terrorists, and many other extremists, have used the internet for decades and adapted as technology evolved, shifting from text-only discussion forums to elaborate and interactive websites, custom-built secure messaging systems and even entire social media platforms.
Our research has examined various online communities
populated by radical and extremist groups. And two of us were on the
team that created the U.S. Extremist Crime Database,
an open-source database helping scholars better understand the criminal
behaviors of jihadi, far-right and far-left extremists. Analysis of
that data demonstrates that having an online presence
appears to help hate groups stay active over time. (One of the oldest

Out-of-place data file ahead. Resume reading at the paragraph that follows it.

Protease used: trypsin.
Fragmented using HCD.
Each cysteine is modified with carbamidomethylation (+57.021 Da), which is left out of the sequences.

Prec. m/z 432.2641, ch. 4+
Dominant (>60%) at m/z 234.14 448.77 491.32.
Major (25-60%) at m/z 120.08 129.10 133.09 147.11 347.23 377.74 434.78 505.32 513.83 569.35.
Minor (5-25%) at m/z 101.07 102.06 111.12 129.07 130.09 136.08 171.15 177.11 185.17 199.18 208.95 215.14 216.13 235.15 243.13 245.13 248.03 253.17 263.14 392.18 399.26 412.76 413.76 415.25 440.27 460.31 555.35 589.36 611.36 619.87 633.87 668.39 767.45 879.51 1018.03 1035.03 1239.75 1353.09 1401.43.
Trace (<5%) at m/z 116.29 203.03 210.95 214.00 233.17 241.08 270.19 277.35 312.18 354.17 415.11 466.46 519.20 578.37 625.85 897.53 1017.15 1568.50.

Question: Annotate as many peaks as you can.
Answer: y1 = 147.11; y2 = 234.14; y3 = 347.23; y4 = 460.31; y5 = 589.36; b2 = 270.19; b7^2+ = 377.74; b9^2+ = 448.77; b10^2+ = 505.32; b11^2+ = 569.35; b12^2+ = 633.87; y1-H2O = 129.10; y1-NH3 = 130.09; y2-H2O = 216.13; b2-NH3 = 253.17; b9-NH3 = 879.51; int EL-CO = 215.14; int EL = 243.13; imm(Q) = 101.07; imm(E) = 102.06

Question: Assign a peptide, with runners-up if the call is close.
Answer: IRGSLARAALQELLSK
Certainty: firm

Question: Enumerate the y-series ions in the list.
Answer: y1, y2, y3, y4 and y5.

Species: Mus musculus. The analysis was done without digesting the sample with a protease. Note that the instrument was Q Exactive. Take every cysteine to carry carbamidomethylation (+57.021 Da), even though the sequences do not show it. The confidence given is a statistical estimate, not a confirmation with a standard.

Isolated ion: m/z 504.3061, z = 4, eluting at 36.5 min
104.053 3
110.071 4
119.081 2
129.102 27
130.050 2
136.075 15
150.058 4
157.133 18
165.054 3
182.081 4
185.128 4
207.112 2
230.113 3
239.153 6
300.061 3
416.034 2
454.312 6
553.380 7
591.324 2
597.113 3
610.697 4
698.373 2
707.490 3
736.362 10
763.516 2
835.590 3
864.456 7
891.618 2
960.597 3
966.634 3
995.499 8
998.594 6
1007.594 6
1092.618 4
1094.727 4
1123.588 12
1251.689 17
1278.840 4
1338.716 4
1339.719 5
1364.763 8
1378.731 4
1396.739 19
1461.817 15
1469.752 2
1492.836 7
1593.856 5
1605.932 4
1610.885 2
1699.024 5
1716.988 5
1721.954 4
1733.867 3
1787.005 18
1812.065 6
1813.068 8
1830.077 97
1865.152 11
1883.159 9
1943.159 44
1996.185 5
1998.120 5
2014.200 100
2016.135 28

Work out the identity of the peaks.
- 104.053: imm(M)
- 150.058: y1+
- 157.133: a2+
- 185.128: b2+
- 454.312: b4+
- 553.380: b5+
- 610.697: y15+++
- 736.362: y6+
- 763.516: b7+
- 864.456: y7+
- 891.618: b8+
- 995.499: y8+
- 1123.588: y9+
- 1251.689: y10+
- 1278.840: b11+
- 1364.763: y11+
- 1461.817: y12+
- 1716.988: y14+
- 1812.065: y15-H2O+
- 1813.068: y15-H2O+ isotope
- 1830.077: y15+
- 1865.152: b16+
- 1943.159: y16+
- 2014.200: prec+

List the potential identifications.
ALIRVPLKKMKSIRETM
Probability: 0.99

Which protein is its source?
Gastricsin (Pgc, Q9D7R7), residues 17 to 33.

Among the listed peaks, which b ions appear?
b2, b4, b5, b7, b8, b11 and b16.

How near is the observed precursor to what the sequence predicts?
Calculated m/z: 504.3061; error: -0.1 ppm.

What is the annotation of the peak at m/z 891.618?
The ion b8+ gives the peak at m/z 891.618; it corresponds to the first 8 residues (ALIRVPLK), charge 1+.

far-right group forums, Stormfront, has been online in some form since the early 1990s.)
But recent efforts to deny these groups online platforms
will not kick hate groups, nor hate speech, off the web. In fact, some
scholars theorize that attempts to shut down hate speech online may
cause a backlash, worsening the problem and making hate groups more
attractive to marginalized and stigmatized people, groups and movements.